Do we have a responsibility to protect each other from the Coronavirus? Some say yes, others say no.
Nationally, it appears that experts are beginning to agree that three actions, if followed by the majority of the nation, could help control the spread of the Coronavirus: frequent hand washing, social distancing, and wearing face masks.
There are many that question whether they should follow any of these pandemic prescriptions because they distrust any mandates from the government that erodes their civil rights.
In our community, there are still thousands that are flaunting all safety rules to stage events that flirt with death.
Recently, a local group staged an outdoor event in the Buckhorn Bend area that attracted hundreds of people anxious to have a good time. They rode horses, danced, and partied in a legal gathering that otherwise would not have been a problem except that social distancing rules were not followed.
Photos appeared in social media of the large crowd tightly packed together with only a sprinkling of mask wearers in the crowd.
The participants were mostly young and healthy, and the event was outside and away from the city. What’s the problem?
Like many others around the country, this event’s sponsors were either oblivious to the nature of the Coronavirus, or they simply did not care. In Monroe, street parties are held regularly, drawing as many as 200 people. The fun and revelry of the party is often replaced by the sadness and grief that follows.
While partygoers, or those who participate in non-conforming social events, have a right to live on the edge, most of them, if infected, will go home and bring the infection to parents, siblings, or relatives, unaware that they have been exposed.
The African-American community is extremely vulnerable to the virus because very few of us do not have some of the underlying conditions that can become deadly when exposed to COVID 19.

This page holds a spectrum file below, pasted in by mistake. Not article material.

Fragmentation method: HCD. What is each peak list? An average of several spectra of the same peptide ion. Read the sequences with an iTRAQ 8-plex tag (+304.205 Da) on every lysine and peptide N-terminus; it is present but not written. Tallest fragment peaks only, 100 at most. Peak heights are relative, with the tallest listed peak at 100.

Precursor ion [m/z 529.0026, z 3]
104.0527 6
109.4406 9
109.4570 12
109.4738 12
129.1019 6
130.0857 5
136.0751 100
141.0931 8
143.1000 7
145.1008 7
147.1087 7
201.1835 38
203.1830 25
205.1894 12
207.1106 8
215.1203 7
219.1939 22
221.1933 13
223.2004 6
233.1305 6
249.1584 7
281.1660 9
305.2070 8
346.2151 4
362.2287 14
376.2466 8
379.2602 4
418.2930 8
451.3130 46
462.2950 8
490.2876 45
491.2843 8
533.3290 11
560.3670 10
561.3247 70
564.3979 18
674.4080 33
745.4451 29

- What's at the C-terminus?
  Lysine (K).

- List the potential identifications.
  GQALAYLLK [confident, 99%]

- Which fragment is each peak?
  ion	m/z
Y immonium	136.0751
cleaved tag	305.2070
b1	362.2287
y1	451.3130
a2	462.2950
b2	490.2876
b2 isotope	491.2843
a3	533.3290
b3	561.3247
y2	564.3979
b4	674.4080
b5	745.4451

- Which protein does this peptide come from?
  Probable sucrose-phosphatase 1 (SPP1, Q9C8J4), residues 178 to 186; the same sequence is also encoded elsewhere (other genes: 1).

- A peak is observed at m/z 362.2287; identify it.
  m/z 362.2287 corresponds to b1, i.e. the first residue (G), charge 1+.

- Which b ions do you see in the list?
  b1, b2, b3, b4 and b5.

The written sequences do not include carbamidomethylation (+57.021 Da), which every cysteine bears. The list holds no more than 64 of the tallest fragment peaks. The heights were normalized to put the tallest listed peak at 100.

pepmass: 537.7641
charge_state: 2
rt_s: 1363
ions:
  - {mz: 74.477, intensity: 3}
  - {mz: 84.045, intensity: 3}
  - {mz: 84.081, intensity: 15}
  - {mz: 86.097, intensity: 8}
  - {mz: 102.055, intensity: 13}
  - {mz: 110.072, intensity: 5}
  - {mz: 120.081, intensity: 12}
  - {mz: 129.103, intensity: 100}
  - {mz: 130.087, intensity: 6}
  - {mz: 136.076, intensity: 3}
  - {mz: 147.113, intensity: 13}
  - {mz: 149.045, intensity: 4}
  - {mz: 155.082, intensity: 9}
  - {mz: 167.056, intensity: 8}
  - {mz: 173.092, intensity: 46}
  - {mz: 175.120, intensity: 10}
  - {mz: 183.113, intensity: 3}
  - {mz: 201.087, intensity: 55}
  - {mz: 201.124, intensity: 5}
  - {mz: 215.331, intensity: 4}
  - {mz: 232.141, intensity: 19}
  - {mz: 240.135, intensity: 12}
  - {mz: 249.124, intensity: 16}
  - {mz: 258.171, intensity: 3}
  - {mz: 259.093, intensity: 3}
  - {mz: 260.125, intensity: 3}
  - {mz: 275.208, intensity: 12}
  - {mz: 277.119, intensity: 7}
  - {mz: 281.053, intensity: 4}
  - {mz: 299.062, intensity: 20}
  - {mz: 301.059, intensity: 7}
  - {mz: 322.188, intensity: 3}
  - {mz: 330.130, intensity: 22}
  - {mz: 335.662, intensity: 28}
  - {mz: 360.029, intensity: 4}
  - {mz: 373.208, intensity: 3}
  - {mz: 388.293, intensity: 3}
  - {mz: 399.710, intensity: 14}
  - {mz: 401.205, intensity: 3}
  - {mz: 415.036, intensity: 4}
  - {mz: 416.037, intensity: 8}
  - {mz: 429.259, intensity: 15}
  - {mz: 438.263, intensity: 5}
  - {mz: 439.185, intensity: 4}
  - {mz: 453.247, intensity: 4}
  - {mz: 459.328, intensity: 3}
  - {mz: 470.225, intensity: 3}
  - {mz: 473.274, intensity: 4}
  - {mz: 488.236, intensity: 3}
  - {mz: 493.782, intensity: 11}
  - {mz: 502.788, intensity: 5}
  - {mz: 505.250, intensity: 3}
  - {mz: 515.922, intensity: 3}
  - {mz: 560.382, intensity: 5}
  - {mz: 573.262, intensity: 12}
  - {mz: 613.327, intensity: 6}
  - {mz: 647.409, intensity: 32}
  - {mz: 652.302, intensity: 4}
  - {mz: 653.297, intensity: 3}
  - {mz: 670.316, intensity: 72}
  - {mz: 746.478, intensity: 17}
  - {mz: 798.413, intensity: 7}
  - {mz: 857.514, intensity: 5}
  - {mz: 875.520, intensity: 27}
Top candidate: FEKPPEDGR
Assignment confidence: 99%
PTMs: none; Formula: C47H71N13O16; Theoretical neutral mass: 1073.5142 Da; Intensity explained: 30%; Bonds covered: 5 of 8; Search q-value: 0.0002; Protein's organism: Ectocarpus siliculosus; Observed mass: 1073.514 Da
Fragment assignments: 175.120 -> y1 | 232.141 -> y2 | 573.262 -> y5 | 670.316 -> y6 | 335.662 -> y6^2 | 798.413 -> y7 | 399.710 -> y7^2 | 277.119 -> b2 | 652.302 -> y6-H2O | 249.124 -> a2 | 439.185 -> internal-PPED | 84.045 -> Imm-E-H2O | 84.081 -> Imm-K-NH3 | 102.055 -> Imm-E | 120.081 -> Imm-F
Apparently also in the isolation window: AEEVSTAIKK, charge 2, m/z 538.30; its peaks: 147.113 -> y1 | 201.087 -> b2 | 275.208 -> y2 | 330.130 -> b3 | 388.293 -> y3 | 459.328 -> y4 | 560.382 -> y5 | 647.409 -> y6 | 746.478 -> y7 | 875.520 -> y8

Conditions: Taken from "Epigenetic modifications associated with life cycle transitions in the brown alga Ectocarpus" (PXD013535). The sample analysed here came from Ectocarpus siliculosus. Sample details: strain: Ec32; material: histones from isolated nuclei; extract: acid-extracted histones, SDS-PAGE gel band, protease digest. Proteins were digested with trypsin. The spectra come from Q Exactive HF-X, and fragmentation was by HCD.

An easy, but not exclusive, way to figure whether you are vulnerable is to count the medicine bottles in your cabinet. Many of us are taking a half dozen pills a day to stay alive. When mixed with a virus brought home by a non-compliant family member, that vulnerability has meant death for scores of people in our community.
In about a week, there is a strong possibility that many of those who attended socially unsafe events a week ago, will see the impact either on themselves or family members.
Those who wear masks who are not medical technicians or first responders do so to insure that their friends and family members are not infected by innocent exposure. Those who do not wear a mask seem not to care whether they infect others.
Those who stage any type of public gathering have a responsibility to insure that those who attend do so safely. It means if you intend to have a gathering insist that all of those who attend wear a mask and stay masked during the event. Insure that there is sufficient hand sanitizer and insist that crowds be socially distanced (6 feet apart in all directions). If it’s impossible to do that, then it may not be safe to host your event.
In the African-American community wearing a mask is not a political statement as much as it is in other quarters. Those who don’t wear masks do not hold to an elusive political agenda that believes the whole COVID pandemic is created to upend Donald Trump. We doubt that politics has anything to do with whether we wear masks or not.
Unfortunately, the real problem seems to be that many believe that they will not be infected for a variety of reasons that range from being “covered by the blood of Jesus” to “It won’t affect us because we have plenty of melanin in our skin.”
It all spells misinformation.
We are not immune to the virus, and even if we were, we should be concerned about how we may negatively affect others.
To defeat the virus, we must do our part. Mask up, sanitize, and stay socially distanced; that’s the key.
We must do our part to defeat this virus regardless of how uncomfortable we become.